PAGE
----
My drama teacher's speech took place 25 years ago, before the "millennial" generation was even born, and in it he harked back to his earliest teaching days, in the fifties. What he aimed for--what he always aimed for--was for his students to learn how to back up their words with actions, to conquer fear and prejudice, to achieve self-confidence through self-discipline, to "trade in tunnel vision for a wide-angle lens," and to "learn the value of patience." Apparently he perceived that those were qualities we needed more of, even in the supposed "good old days" of camera film and vinyl. Teenagers have always been impatient. Patience has always had to be taught.
Of course, doing that requires adults who are willing to model patience themselves.
Digital photography, downloaded music, instant access to full-text articles in databases--actually, I don't have problems with any of that. If I'm visiting with people whom I see maybe once every five or ten years, I'd prefer to know if all our group poses are crappy before the photographic moment passes. If I hear a symphony on Pandora that sends my spirits soaring, I'd rather download it now rather than try to remember later who the composer was (or where I put the piece of paper on which I wrote it down). And when it comes to research, no one will ever convince me that I might achieve some kind of moral benefit by browsing in library stacks for journal articles to photocopy (a task that required driving time and the burning of fossil fuels), rather than clicking on "Full Text" and downloading the article into my computer where I can locate and reference it forever. Take that convenience away from me and, given my heavy teaching and admin load, I probably wouldn't be publishing at all.
In short, I think are many situations in which "instant" (or at least rapid) gratification isn't necessarily a problem. When it comes to the little everyday matters, efficiency does make it possible for us to do more. Yet there are many bigger-picture situations in which patience is not optional because there are no shortcuts: long-term relationships, gardening, pregnancy, raising children, healing (whether physical or emotional), mastery of complex skills--i.e., education. The key lies in knowing which is which--when to go for the "now," and when to understand that "now" is too soon to expect results. Not all seeds sprout on the same day they were watered.
When our class debate concluded with a somewhat mixed verdict, our discussion began with narcissism but soon veered into many other realms. My students collectively acknowledged that they are a little too technology-dependent as well as a little too impatient (though also far more self-reflective on these issues than most older folks give them credit for), They also recognized--correctly--that they are still teenagers, and they anticipate that patience will be a virtue they continue to develop as they mature.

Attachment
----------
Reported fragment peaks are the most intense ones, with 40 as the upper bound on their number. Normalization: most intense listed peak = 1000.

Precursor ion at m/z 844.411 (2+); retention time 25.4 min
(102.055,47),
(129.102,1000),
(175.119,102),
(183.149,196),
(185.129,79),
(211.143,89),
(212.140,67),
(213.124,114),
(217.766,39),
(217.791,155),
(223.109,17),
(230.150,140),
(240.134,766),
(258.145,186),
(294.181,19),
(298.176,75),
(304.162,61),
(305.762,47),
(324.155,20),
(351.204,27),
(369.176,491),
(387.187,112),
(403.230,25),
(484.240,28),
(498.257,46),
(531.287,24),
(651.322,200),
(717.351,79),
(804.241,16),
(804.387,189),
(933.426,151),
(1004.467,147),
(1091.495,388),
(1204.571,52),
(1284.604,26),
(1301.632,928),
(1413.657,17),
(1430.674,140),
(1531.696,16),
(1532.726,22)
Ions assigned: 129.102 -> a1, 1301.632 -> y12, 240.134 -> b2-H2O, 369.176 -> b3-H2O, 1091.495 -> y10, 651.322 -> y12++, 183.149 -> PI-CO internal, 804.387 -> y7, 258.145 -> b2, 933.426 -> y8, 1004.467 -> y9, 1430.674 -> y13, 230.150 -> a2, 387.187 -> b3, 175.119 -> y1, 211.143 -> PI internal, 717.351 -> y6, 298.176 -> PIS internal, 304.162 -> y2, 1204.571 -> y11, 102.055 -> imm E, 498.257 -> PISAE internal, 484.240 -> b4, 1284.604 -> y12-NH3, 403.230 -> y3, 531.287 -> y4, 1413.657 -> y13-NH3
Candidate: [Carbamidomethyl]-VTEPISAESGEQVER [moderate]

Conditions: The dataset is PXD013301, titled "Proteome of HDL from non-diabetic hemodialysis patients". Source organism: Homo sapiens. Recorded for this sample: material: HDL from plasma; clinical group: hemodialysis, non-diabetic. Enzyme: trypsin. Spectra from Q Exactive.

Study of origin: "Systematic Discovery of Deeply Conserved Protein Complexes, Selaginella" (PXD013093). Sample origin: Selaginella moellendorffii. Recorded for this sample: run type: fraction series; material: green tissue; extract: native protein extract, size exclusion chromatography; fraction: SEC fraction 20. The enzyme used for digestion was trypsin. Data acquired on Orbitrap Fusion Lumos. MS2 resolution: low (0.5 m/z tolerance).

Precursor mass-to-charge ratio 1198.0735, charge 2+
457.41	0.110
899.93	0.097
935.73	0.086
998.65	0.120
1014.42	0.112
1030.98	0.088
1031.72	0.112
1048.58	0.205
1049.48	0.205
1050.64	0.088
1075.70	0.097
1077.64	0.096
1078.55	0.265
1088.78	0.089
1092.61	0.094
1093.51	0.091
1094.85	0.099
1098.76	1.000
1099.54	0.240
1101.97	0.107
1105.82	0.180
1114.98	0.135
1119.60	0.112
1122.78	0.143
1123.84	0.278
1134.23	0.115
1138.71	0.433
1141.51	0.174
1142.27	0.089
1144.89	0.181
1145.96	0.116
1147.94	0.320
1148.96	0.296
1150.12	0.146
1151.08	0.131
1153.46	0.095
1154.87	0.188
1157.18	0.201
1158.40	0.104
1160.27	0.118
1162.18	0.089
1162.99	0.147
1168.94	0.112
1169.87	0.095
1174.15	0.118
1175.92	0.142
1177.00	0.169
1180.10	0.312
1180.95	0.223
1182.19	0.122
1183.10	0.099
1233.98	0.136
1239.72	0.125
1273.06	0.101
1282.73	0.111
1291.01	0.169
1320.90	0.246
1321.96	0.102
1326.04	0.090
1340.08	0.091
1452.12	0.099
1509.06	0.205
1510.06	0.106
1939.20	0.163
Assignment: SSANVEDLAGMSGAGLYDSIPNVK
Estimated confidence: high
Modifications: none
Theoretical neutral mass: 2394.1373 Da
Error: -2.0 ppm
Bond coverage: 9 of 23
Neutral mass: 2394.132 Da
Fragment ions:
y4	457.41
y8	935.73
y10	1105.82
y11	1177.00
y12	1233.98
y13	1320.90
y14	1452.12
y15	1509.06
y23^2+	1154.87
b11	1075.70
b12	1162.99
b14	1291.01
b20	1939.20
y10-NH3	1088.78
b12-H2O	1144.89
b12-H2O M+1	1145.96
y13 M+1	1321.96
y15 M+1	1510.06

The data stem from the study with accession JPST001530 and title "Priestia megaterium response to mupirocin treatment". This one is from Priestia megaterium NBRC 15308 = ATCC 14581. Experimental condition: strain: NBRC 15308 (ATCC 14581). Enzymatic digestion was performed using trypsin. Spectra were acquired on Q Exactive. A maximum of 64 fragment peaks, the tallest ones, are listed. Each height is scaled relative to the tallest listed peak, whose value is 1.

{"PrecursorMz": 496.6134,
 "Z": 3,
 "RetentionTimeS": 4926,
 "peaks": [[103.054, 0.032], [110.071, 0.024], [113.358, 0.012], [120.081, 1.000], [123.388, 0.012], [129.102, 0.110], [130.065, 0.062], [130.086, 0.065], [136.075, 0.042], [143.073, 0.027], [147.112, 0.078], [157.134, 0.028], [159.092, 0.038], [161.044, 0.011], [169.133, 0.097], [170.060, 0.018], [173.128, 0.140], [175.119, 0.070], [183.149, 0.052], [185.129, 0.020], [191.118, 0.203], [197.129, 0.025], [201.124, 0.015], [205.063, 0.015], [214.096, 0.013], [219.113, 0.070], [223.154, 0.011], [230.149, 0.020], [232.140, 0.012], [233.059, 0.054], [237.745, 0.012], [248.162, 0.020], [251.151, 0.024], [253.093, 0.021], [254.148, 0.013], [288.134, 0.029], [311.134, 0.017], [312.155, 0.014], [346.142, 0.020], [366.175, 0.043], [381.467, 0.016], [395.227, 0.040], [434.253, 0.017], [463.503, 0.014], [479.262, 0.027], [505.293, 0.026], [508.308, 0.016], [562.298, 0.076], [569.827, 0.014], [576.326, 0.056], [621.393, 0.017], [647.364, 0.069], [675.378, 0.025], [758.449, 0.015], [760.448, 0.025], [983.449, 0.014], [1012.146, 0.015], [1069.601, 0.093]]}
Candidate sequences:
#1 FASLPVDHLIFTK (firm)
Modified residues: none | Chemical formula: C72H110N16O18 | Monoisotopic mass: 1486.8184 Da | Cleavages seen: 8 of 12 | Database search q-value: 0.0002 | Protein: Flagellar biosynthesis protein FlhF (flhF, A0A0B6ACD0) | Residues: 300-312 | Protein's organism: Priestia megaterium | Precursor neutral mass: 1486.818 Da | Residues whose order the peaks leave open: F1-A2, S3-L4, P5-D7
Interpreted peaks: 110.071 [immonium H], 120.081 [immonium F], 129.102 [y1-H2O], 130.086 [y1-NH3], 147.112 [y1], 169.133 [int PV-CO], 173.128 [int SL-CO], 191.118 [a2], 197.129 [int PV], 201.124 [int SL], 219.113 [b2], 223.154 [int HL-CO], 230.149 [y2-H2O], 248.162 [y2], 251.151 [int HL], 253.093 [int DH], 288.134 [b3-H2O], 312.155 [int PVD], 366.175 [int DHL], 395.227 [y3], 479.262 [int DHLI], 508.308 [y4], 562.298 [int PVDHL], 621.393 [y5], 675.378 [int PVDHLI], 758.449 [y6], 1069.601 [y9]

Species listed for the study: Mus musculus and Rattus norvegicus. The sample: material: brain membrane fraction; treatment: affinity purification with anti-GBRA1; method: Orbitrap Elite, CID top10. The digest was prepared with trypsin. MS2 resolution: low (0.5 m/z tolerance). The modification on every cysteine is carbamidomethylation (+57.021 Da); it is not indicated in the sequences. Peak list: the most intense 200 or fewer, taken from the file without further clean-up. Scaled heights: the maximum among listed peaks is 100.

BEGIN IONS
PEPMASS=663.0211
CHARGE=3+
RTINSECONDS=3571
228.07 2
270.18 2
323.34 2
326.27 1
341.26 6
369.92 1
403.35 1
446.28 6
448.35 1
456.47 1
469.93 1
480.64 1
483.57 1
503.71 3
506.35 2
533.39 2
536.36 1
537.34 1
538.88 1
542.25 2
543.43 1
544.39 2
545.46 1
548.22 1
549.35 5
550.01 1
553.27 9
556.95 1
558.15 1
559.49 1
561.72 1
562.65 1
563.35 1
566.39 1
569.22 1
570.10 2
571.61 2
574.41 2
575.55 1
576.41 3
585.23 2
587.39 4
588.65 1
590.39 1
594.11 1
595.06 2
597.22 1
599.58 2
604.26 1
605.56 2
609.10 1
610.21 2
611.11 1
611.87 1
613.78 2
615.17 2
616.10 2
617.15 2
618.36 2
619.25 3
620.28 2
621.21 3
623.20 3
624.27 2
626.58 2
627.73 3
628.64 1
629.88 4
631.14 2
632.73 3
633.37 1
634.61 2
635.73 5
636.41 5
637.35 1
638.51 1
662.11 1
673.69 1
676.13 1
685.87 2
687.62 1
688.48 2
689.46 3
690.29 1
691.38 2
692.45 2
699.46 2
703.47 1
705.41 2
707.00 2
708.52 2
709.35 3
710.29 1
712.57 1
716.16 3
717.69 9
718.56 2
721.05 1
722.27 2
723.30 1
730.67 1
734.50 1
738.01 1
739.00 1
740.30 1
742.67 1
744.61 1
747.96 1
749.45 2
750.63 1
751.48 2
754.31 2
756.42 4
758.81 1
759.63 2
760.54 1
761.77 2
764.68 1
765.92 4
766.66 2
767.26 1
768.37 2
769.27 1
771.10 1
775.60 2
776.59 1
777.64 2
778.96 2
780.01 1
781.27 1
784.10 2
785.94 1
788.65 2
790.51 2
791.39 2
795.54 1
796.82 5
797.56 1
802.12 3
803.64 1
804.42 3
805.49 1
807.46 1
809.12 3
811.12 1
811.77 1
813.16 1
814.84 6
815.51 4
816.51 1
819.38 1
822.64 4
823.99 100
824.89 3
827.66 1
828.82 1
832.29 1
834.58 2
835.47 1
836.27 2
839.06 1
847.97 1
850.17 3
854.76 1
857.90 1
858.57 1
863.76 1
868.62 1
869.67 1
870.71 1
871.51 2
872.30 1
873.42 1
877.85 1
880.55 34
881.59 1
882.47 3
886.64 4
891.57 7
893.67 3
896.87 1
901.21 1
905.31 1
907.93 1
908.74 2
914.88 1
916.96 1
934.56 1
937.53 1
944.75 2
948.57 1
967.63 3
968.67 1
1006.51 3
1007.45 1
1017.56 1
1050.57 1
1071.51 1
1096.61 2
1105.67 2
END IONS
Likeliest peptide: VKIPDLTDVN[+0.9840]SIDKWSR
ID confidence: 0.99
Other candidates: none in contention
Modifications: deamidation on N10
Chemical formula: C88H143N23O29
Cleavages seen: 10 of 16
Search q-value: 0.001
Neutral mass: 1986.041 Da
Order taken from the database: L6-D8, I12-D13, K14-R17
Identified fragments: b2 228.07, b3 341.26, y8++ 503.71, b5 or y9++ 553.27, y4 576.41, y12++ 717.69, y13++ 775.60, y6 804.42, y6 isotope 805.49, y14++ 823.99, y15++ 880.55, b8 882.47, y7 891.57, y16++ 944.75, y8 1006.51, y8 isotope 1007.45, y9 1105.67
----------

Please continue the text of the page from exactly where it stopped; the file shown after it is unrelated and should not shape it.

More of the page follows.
I like to think that will happen, and thinking back to my own adolescence gives me hope. Sometimes when I remember some of my more remarkable teachers from thirty-plus years ago, I realize that in some ways I'm only just now beginning to grasp all that they were really trying to teach me. My own growth, both intellectual and otherwise, has taken time--something I must remind myself on those days when it feels like I'm talking to the walls and I'm not sure whether anyone is listening to me.
I also think about legislation like No Child Left Behind, quick two-year studies like Academically Adrift, and optimistically worded 14-week student learning outcomes, and I wonder if some adults have ever grown out of their adolescent impatience. I also wonder, if the millennial generation truly is less inclined toward delayed gratification than ever, which generation might really be responsible for that.
I don't believe we have to learn how to wait for everything in order to be worthy human beings. But we do need to understand that even as our world becomes more technology efficient, some things remain that are not only worth waiting for, but are impossible to achieve without waiting.